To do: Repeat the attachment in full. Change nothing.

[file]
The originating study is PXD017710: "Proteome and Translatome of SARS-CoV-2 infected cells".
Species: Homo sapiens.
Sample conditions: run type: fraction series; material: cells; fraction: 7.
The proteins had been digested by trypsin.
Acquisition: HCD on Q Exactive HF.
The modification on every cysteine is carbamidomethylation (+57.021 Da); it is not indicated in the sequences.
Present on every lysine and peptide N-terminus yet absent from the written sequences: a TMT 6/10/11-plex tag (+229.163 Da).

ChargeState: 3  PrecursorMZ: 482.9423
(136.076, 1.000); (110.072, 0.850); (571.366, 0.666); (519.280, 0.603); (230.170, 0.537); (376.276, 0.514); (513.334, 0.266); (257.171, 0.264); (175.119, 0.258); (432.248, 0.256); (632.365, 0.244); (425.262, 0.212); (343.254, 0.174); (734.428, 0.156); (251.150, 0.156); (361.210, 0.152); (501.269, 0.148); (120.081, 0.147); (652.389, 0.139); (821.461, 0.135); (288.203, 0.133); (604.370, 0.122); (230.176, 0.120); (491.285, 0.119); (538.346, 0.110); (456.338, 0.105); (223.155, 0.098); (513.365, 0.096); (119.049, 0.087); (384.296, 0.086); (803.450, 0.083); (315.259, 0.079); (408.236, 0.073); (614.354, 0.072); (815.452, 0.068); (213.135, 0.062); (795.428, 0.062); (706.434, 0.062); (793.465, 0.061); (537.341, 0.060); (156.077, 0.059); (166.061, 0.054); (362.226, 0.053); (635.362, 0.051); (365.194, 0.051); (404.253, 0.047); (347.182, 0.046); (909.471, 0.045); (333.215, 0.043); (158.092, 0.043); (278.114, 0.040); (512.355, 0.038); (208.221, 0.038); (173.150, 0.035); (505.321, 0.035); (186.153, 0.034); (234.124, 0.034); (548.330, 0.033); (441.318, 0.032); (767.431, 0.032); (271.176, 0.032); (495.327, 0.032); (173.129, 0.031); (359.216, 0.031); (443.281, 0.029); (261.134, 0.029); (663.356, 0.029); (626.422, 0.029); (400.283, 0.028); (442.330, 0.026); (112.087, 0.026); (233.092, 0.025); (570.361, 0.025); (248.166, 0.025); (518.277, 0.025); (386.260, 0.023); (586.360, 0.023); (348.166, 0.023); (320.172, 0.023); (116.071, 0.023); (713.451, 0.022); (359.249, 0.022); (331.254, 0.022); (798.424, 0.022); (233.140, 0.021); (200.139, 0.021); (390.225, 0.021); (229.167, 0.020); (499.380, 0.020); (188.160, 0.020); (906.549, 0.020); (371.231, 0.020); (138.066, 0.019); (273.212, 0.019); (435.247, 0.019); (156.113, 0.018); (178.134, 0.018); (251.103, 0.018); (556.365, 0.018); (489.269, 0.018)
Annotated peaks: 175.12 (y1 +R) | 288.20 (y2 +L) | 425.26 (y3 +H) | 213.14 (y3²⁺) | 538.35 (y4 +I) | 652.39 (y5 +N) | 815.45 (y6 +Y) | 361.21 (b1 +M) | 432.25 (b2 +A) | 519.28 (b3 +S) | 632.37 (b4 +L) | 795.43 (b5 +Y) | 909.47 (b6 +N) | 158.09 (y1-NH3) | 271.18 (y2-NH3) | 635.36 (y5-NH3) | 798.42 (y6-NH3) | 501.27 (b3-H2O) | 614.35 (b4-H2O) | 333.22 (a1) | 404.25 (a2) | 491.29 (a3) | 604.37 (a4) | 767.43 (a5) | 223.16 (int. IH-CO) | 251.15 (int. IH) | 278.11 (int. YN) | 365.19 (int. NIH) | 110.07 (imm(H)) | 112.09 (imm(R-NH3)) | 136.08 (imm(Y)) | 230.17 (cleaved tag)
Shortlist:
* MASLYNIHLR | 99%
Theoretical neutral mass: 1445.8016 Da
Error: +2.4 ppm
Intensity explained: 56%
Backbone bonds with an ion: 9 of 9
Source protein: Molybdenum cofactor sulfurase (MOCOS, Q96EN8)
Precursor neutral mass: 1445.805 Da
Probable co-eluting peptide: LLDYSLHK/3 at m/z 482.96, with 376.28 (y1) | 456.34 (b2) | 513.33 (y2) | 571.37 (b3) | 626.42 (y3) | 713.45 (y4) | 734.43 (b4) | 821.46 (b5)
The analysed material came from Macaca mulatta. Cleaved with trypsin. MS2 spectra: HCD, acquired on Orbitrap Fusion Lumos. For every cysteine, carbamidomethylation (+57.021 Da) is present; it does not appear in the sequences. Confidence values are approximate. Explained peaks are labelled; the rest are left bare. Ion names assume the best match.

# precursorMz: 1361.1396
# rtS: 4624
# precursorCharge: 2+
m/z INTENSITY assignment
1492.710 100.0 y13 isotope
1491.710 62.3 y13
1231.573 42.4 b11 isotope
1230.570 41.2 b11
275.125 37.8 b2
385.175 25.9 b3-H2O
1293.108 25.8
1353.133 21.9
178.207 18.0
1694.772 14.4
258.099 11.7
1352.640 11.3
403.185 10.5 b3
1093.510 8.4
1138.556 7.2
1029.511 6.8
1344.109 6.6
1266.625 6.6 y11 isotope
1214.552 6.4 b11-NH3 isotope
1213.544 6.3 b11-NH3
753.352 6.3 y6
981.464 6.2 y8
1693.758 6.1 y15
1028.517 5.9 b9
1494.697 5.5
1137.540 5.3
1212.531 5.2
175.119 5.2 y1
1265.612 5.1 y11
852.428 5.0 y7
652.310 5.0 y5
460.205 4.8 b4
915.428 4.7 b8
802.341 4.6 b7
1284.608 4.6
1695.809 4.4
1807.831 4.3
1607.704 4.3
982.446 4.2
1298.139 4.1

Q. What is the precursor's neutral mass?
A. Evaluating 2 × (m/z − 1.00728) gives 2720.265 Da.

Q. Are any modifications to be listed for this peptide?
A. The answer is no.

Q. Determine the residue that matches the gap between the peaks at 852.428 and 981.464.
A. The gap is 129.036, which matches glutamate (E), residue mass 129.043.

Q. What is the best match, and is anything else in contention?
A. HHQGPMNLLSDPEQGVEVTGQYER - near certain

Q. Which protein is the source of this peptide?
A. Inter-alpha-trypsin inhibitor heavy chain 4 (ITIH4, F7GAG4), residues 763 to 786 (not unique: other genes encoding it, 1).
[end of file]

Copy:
The originating study is PXD017710: "Proteome and Translatome of SARS-CoV-2 infected cells".
Species: Homo sapiens.
Sample conditions: run type: fraction series; material: cells; fraction: 7.
The proteins had been digested by trypsin.
Acquisition: HCD on Q Exactive HF.
The modification on every cysteine is carbamidomethylation (+57.021 Da); it is not indicated in the sequences.
Present on every lysine and peptide N-terminus yet absent from the written sequences: a TMT 6/10/11-plex tag (+229.163 Da).

ChargeState: 3  PrecursorMZ: 482.9423
(136.076, 1.000); (110.072, 0.850); (571.366, 0.666); (519.280, 0.603); (230.170, 0.537); (376.276, 0.514); (513.334, 0.266); (257.171, 0.264); (175.119, 0.258); (432.248, 0.256); (632.365, 0.244); (425.262, 0.212); (343.254, 0.174); (734.428, 0.156); (251.150, 0.156); (361.210, 0.152); (501.269, 0.148); (120.081, 0.147); (652.389, 0.139); (821.461, 0.135); (288.203, 0.133); (604.370, 0.122); (230.176, 0.120); (491.285, 0.119); (538.346, 0.110); (456.338, 0.105); (223.155, 0.098); (513.365, 0.096); (119.049, 0.087); (384.296, 0.086); (803.450, 0.083); (315.259, 0.079); (408.236, 0.073); (614.354, 0.072); (815.452, 0.068); (213.135, 0.062); (795.428, 0.062); (706.434, 0.062); (793.465, 0.061); (537.341, 0.060); (156.077, 0.059); (166.061, 0.054); (362.226, 0.053); (635.362, 0.051); (365.194, 0.051); (404.253, 0.047); (347.182, 0.046); (909.471, 0.045); (333.215, 0.043); (158.092, 0.043); (278.114, 0.040); (512.355, 0.038); (208.221, 0.038); (173.150, 0.035); (505.321, 0.035); (186.153, 0.034); (234.124, 0.034); (548.330, 0.033); (441.318, 0.032); (767.431, 0.032); (271.176, 0.032); (495.327, 0.032); (173.129, 0.031); (359.216, 0.031); (443.281, 0.029); (261.134, 0.029); (663.356, 0.029); (626.422, 0.029); (400.283, 0.028); (442.330, 0.026); (112.087, 0.026); (233.092, 0.025); (570.361, 0.025); (248.166, 0.025); (518.277, 0.025); (386.260, 0.023); (586.360, 0.023); (348.166, 0.023); (320.172, 0.023); (116.071, 0.023); (713.451, 0.022); (359.249, 0.022); (331.254, 0.022); (798.424, 0.022); (233.140, 0.021); (200.139, 0.021); (390.225, 0.021); (229.167, 0.020); (499.380, 0.020); (188.160, 0.020); (906.549, 0.020); (371.231, 0.020); (138.066, 0.019); (273.212, 0.019); (435.247, 0.019); (156.113, 0.018); (178.134, 0.018); (251.103, 0.018); (556.365, 0.018); (489.269, 0.018)
Annotated peaks: 175.12 (y1 +R) | 288.20 (y2 +L) | 425.26 (y3 +H) | 213.14 (y3²⁺) | 538.35 (y4 +I) | 652.39 (y5 +N) | 815.45 (y6 +Y) | 361.21 (b1 +M) | 432.25 (b2 +A) | 519.28 (b3 +S) | 632.37 (b4 +L) | 795.43 (b5 +Y) | 909.47 (b6 +N) | 158.09 (y1-NH3) | 271.18 (y2-NH3) | 635.36 (y5-NH3) | 798.42 (y6-NH3) | 501.27 (b3-H2O) | 614.35 (b4-H2O) | 333.22 (a1) | 404.25 (a2) | 491.29 (a3) | 604.37 (a4) | 767.43 (a5) | 223.16 (int. IH-CO) | 251.15 (int. IH) | 278.11 (int. YN) | 365.19 (int. NIH) | 110.07 (imm(H)) | 112.09 (imm(R-NH3)) | 136.08 (imm(Y)) | 230.17 (cleaved tag)
Shortlist:
* MASLYNIHLR | 99%
Theoretical neutral mass: 1445.8016 Da
Error: +2.4 ppm
Intensity explained: 56%
Backbone bonds with an ion: 9 of 9
Source protein: Molybdenum cofactor sulfurase (MOCOS, Q96EN8)
Precursor neutral mass: 1445.805 Da
Probable co-eluting peptide: LLDYSLHK/3 at m/z 482.96, with 376.28 (y1) | 456.34 (b2) | 513.33 (y2) | 571.37 (b3) | 626.42 (y3) | 713.45 (y4) | 734.43 (b4) | 821.46 (b5)
The analysed material came from Macaca mulatta. Cleaved with trypsin. MS2 spectra: HCD, acquired on Orbitrap Fusion Lumos. For every cysteine, carbamidomethylation (+57.021 Da) is present; it does not appear in the sequences. Confidence values are approximate. Explained peaks are labelled; the rest are left bare. Ion names assume the best match.

# precursorMz: 1361.1396
# rtS: 4624
# precursorCharge: 2+
m/z INTENSITY assignment
1492.710 100.0 y13 isotope
1491.710 62.3 y13
1231.573 42.4 b11 isotope
1230.570 41.2 b11
275.125 37.8 b2
385.175 25.9 b3-H2O
1293.108 25.8
1353.133 21.9
178.207 18.0
1694.772 14.4
258.099 11.7
1352.640 11.3
403.185 10.5 b3
1093.510 8.4
1138.556 7.2
1029.511 6.8
1344.109 6.6
1266.625 6.6 y11 isotope
1214.552 6.4 b11-NH3 isotope
1213.544 6.3 b11-NH3
753.352 6.3 y6
981.464 6.2 y8
1693.758 6.1 y15
1028.517 5.9 b9
1494.697 5.5
1137.540 5.3
1212.531 5.2
175.119 5.2 y1
1265.612 5.1 y11
852.428 5.0 y7
652.310 5.0 y5
460.205 4.8 b4
915.428 4.7 b8
802.341 4.6 b7
1284.608 4.6
1695.809 4.4
1807.831 4.3
1607.704 4.3
982.446 4.2
1298.139 4.1

Q. What is the precursor's neutral mass?
A. Evaluating 2 × (m/z − 1.00728) gives 2720.265 Da.

Q. Are any modifications to be listed for this peptide?
A. The answer is no.

Q. Determine the residue that matches the gap between the peaks at 852.428 and 981.464.
A. The gap is 129.036, which matches glutamate (E), residue mass 129.043.

Q. What is the best match, and is anything else in contention?
A. HHQGPMNLLSDPEQGVEVTGQYER - near certain

Q. Which protein is the source of this peptide?
A. Inter-alpha-trypsin inhibitor heavy chain 4 (ITIH4, F7GAG4), residues 763 to 786 (not unique: other genes encoding it, 1).